This is where the 2013-14 Milwaukee Bucks are: down one-third of their recently reconstructed roster due to injury, they’re on a two-game losing skid, sitting near the bottom of the Eastern Conference standings while sporting one of the worst average point differentials (-5.5) in the league. And the team now faces the Orlando Magic and one of the rookies giving his franchise the best early returns.
Yep. Sounds like Milwaukee’s luck.
All stats for the Bucks are products of small sample size at this point in the season, but the bench has been making up for the starting lineup’s general inability to keep up against opponents that can score and with injuries piling up, rarely used (so far) line-ups will likely find more playing time. Does this mean it’s time to hit the panic button? No, but the Bucks are 2-4, missing the should-be-face-of-the-franchise and unquestioned defensive leader, Larry Sanders, and playing in a slightly stronger East than in recent seasons. Last night, the Deer lost 118-95 to the Miami Heat as LeBron James sat out the entire fourth quarter — and maybe it isn’t too early to acknowledge that this happened just before young Canadian hype machine Andrew Wiggins notched a 22-point, 10-rebound performance in his first major college basketball game as Wiggins’ Kansas Jayhawks beat an equally stacked Duke squad by double digits.
What to Watch For:
- Sanders Out, Udoh In: Even though he has gotten relatively little playing time this season, the Bucks defense is entirely different without a rim-protecting presence like Sanders. This should provide valuable time for John Henson to get in-game experience improving that portion of his game, but Ekpe Udoh will be the player needing to provide intensity on the less glamorous side of the court. He’s already seen an uptick in minutes, going from a per-game average of 12.5 to 17 minutes against Miami. Only grabbing two rebounds and one steal, Udoh’s line was less than spectacular, but compared to Sanders on the season, Udoh has a significant edge in most categories (offense included) other than blocks:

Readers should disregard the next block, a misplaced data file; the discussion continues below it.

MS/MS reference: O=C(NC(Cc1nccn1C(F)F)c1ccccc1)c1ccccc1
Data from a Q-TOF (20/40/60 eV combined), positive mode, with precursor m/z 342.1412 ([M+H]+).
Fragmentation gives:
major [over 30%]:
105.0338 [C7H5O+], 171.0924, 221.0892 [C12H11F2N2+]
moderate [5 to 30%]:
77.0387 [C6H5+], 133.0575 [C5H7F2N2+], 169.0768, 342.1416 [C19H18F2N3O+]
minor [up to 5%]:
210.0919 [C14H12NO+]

- Middleton’s Minutes: According to 82games.com, Milwaukee’s offense is at its best, and defense at its third-best, when Khris Middleton is on the floor. Take that with a grain of salt, obviously, but the Bucks score an average of 1.18 points per possession and relinquish 0.96 ppp when Middleton occupies either forward position. He had played during 42 percent of Milwaukee’s game time prior to Tuesday night, with stints in two five-man units with a +11 rating and one unit of +13. Considering the Bucks’ lowly point differential, closely managing Middleton’s minutes and rolling out the proper line-ups around him could help shore up some of the team’s scoreboard woes.
- Sluggish or Spirited?: Pace projects to be a deciding factor in a game featuring a team playing the NBA’s ninth-fastest basketball (the Magic; 97.2 possessions per 48 minutes) and another that leads only four other teams in pace (the Bucks; 91.8 possessions). Without the Brandon Jennings/Monta Ellis duo, the Bucks aren’t pushing the ball in transition as much (and, it can be assumed, aren’t chucking as many attempts early in the shot clock) as last season when the team averaged over 94 possessions, good for third in the NBA. On the other hand, Orlando has improved in this category as rookie shooting guard Victor Oladipo works on both ends of the court, moving in transition and running the break after opponents’ turnovers. And once he gets a head of steam in the open court, Oladipo has a flair for making a statement for the crowd. That’s definitely not what the Bucks want in a road game.
- The Former-Player-Vs.-Old-Franchise Storyline: Nope. This would be a valid narrative if not for a nagging ankle sprain suffered in the preseason by former Buck Tobias Harris, jettisoned in last season’s J.J. Redick lease only to lead the Magic in scoring for the remainder of the season. Harris is yet to play in the regular season and is expected to miss a few more weeks. There are three other opportunities for this showdown after the new year, however. Until then…
- Back-to-Back Struggles: This is Milwaukee’s second back-to-back of the young season. After beating Boston on the front side of the last two-games-in-two-nights schedule, the Bucks fell at home to Toronto. If history repeats itself, it will be too early to call the Deer losing the back end a trend, and it may not matter because the team will have a larger problem, namely a three-game losing streak heading into Friday’s match-up with the undefeated Indiana Pacers for the first time this season.